The surgeons who huddled around Julie Allred tried to convince her it would be best if she slept through the procedure. But she didn't want general anesthesia.
They were about to puncture her side between two ribs and send thousands of pancreatic islet cells directly into her liver. It was part of a clinical trial to control the Type 1 diabetes she had struggled with since childhood.
"I said, 'You're about ready to change my life. I'm very fortunate to get this opportunity, and I want to see it,' " Allred pleaded. Her eyes welled with tears and her voice quavered as she retold the conversation.
The doctors relented. Allred stayed awake throughout the procedure, accepting just one pain pill as she watched 337,680 islet cells - visible to the naked eye, although each was no bigger than a grain of salt - course through a clear tube into her body.
Digital Access for only $0.99
For the most comprehensive local coverage, subscribe today.
There they began producing insulin, something she hadn't been able to do on her own for the last 33 years.
Although still in the early stages of research, islet cell transplants are proof that advances in the treatment and possible cure of diabetes are no longer far beyond the horizon, but within range and approaching quickly.
At Emory Transplant Center in Atlanta - one of only a few facilities that perform islet cell transplants - doctors have successfully performed 22 such surgeries on 15 patients since 2010.
Allred, 43, a nurse who lives in Concord's Moss Creek neighborhood, was one of them.
Pancreatic islet cells make insulin, the hormone that helps the body break glucose down into energy. In a Type 1 diabetic, the immune system has destroyed the islet cells, leaving the patient's body unable to make insulin.
For the rest of their lives, Type 1 diabetics must depend on synthetic insulin, usually given through a series of shots or an insulin pump.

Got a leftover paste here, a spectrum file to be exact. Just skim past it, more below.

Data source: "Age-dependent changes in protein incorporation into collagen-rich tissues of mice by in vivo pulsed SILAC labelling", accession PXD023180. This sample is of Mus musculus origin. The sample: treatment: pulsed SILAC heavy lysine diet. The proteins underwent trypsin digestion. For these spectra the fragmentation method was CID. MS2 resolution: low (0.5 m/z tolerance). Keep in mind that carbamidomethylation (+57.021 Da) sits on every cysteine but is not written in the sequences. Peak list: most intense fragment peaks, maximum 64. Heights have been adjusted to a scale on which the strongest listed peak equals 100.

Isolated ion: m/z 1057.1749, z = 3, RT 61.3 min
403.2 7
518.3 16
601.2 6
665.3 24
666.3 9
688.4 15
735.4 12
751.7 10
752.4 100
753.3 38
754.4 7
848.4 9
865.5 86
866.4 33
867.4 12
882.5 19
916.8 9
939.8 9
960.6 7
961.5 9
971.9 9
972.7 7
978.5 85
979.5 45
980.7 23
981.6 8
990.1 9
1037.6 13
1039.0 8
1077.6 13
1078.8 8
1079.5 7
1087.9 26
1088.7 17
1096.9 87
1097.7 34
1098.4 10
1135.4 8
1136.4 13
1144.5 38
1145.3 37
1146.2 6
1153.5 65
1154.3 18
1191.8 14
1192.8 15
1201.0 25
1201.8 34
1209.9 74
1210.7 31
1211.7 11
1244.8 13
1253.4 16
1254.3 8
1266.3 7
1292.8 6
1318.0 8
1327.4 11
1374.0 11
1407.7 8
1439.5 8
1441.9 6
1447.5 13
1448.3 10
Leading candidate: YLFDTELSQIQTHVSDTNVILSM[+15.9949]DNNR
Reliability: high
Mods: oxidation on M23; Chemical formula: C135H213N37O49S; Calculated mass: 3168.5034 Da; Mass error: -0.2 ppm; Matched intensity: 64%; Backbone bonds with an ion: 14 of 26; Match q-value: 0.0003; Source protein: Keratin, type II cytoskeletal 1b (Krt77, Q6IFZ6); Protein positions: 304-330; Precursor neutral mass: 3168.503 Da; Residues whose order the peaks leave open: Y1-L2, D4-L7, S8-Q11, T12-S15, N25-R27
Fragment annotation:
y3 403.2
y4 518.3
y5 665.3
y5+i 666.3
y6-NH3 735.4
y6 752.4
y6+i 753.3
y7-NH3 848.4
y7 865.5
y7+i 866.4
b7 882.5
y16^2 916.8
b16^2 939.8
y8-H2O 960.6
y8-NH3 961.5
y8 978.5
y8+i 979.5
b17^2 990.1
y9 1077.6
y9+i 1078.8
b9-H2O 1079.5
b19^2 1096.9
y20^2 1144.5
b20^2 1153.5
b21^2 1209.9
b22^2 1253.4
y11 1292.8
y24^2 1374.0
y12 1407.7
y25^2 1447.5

Since Allred's islet cell transplant, her energy level has soared to a height she never remembered experiencing, even as a child.
"I didn't realize how bad I felt before," she said. "I always felt tired, like I needed to lie down and rest. I have so much more energy now."
Although she still relies on synthetic insulin since the transplant, Allred has gone from needing 50 units daily to only between eight and 11 units. The uncontrollable high and low blood sugar fluctuations she used to experience - a chief concern for diabetics - disappeared after the surgery.
Low blood sugar in diabetics can cause seizures, coma and death. High levels can cause kidney failure, amputations and blindness.
"The ultimate goal is to make me insulin-free," she said. "Secondarily it's to eliminate those highs and lows in your blood sugar and prevent you from having complications from those big swings."
Ready for 2nd transplant
Other participants in the trial have become insulin-free; that can happen after a second or third transplant. Allred hopes for the same result soon.
"I'm on call for a second (transplant)," she said. Pancreatic islet cells first must be harvested from a matching organ donor.
Throughout her life, Allred always kept up to date on the newest gadgets to make living with diabetes easier. She remembered the excitement she would feel every time a more advanced glucometer, which tests blood sugar, would become available.
"It was like a new toy. It was such an important part of my life," she said. "Every time the amount of time you had to wait was cut down, or the amount of blood needed was cut down, it was exciting."
She looks forward to when no child diagnosed with Type 1 diabetes will need to get excited over a new gadget for the disease.
"Hearing that a cure is right around the corner, really now more than ever, these kids are going to see a big change in their lives a lot earlier."